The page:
Another piece of music technology which, when seen in action, inevitably has people reaching for superlatives (and the chequebook) is the Wavedrum Mini from Korg.
The Wavedrum Mini comprises a rubberised practice-pad style playing surface, built-in loudspeaker and controls – volume knob, sound selection buttons etc… The unit can be powered by the supplied power adaptor but my preferred option is to run it on AA batteries as this means one less lead to get tangled or tripped over!
The 100 sounds are all very playable and inspiring for such an inexpensive instrument. They range from small hand percussion to huge industrial drums and include a number of tuned instruments such marimba or chordal stabs. A particular favourite is the sitar sound which has enough complex layers and nuances to make you feel that you’re interacting with a proper instrument – not just a toy!
The playing surface is very good. It’s responsive enough to be played with hands yet durable enough to withstand beaters – although I’d take care if using heavier stickers as it might be a little too easy to inadvertently give the speaker enclosure a good whack!
The speaker is certainly loud enough for personal use but, as you’d expect from a relatively small device, it can get lost when played alongside other instruments in a group. I usually take a lead out of either the mini-jack headphone socket or the 1/4” jack output into an amplifier.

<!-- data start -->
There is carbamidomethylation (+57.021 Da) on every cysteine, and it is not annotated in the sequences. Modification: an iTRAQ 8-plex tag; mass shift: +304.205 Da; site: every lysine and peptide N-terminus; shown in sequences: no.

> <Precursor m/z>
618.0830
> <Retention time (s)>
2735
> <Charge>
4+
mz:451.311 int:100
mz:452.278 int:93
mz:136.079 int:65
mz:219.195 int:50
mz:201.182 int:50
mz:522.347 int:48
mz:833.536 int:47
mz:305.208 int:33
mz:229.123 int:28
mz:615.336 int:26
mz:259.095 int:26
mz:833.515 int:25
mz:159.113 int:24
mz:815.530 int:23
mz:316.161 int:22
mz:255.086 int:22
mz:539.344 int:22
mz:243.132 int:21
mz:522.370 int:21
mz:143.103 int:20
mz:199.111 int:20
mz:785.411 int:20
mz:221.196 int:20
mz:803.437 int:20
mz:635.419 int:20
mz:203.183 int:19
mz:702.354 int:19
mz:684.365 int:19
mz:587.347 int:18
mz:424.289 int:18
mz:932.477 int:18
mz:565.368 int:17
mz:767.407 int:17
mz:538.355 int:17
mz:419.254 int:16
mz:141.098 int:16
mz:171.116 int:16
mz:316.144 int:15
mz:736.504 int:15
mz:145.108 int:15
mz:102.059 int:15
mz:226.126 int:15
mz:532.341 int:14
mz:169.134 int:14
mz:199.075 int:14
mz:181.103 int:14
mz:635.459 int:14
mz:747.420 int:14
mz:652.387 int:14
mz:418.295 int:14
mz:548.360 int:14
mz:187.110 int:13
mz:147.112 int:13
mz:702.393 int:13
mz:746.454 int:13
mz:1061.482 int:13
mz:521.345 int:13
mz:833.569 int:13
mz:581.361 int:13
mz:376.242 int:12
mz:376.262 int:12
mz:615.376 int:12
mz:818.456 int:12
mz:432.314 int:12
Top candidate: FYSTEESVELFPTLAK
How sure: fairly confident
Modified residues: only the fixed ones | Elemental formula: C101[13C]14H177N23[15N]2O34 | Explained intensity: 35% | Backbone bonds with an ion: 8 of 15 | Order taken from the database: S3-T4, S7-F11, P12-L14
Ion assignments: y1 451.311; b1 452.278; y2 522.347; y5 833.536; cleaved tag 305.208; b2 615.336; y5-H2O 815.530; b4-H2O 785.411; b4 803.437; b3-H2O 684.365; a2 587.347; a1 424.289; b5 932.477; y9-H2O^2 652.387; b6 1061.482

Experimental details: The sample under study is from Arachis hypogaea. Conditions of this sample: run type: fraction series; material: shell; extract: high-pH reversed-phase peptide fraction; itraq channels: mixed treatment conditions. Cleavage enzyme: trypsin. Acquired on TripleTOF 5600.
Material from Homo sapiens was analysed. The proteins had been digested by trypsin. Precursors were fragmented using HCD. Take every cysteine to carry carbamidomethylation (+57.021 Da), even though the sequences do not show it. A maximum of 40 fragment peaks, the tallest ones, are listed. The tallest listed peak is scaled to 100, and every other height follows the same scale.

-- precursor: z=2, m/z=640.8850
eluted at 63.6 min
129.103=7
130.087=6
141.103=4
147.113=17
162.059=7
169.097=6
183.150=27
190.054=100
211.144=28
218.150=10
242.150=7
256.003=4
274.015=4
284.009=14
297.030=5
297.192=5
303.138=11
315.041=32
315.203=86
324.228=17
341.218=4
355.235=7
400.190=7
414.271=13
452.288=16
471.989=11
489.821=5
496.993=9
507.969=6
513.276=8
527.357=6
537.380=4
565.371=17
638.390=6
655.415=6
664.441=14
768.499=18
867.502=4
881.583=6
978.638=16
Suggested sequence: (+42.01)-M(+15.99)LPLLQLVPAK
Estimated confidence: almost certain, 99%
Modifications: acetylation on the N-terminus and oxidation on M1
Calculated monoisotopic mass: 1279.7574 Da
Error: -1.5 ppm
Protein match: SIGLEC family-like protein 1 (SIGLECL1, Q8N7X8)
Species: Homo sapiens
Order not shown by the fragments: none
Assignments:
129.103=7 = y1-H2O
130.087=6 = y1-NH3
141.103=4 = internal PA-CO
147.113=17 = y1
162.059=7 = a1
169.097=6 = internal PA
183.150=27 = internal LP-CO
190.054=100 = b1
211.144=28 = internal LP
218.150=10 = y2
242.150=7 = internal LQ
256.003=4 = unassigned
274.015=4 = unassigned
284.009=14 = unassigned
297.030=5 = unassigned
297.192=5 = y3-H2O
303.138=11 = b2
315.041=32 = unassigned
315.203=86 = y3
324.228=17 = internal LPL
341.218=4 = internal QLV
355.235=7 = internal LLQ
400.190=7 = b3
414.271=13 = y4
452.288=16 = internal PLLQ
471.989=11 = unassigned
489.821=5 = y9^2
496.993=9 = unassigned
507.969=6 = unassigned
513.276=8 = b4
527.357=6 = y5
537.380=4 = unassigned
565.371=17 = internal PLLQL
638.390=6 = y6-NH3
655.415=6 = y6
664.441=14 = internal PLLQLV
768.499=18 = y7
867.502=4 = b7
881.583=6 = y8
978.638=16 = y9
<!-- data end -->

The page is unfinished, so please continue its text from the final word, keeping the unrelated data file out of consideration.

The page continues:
So far, so good. However the Wavedrum Mini’s killer feature (and the one which gets people really excited) is the additional sensor clip. Looking like a large plastic clothes peg on a lead, this plugs into the main unit and can be clipped onto any hard surface, transforming that surface into a playable sensor with which to trigger any of the sounds built into the Wavedrum. Imagine being able to play the sound of an immense Taiko drum simply by drumming your fingers on a wheelchair tray! Or play a marimba by banging on a table top! Or augment the tonal and percussive capabilities of a guitar by clipping the sensor to the headstock. The possibilities are endless and inspiring.
The video example below shows students from The Dales School near Northallerton encountering the Wavedrum Mini for the first time. The sensor is clipped to a tabletop. Notice how the different sounds inspire the students to adapt their playing styles – large open handed slaps for the big drums, gentle finger taps for the marimba.
- It’s inexpensive.
- It runs on batteries.
- The sounds are great.
- The playing surface and the sensor clip are sensitive enough to give you a really nuanced playing experience which is endlessly engaging.
- It has the potential to transform everyday objects into musical instruments.
- Sound quality and volume of the in-built speaker.
- The control buttons can be attractive to certain children.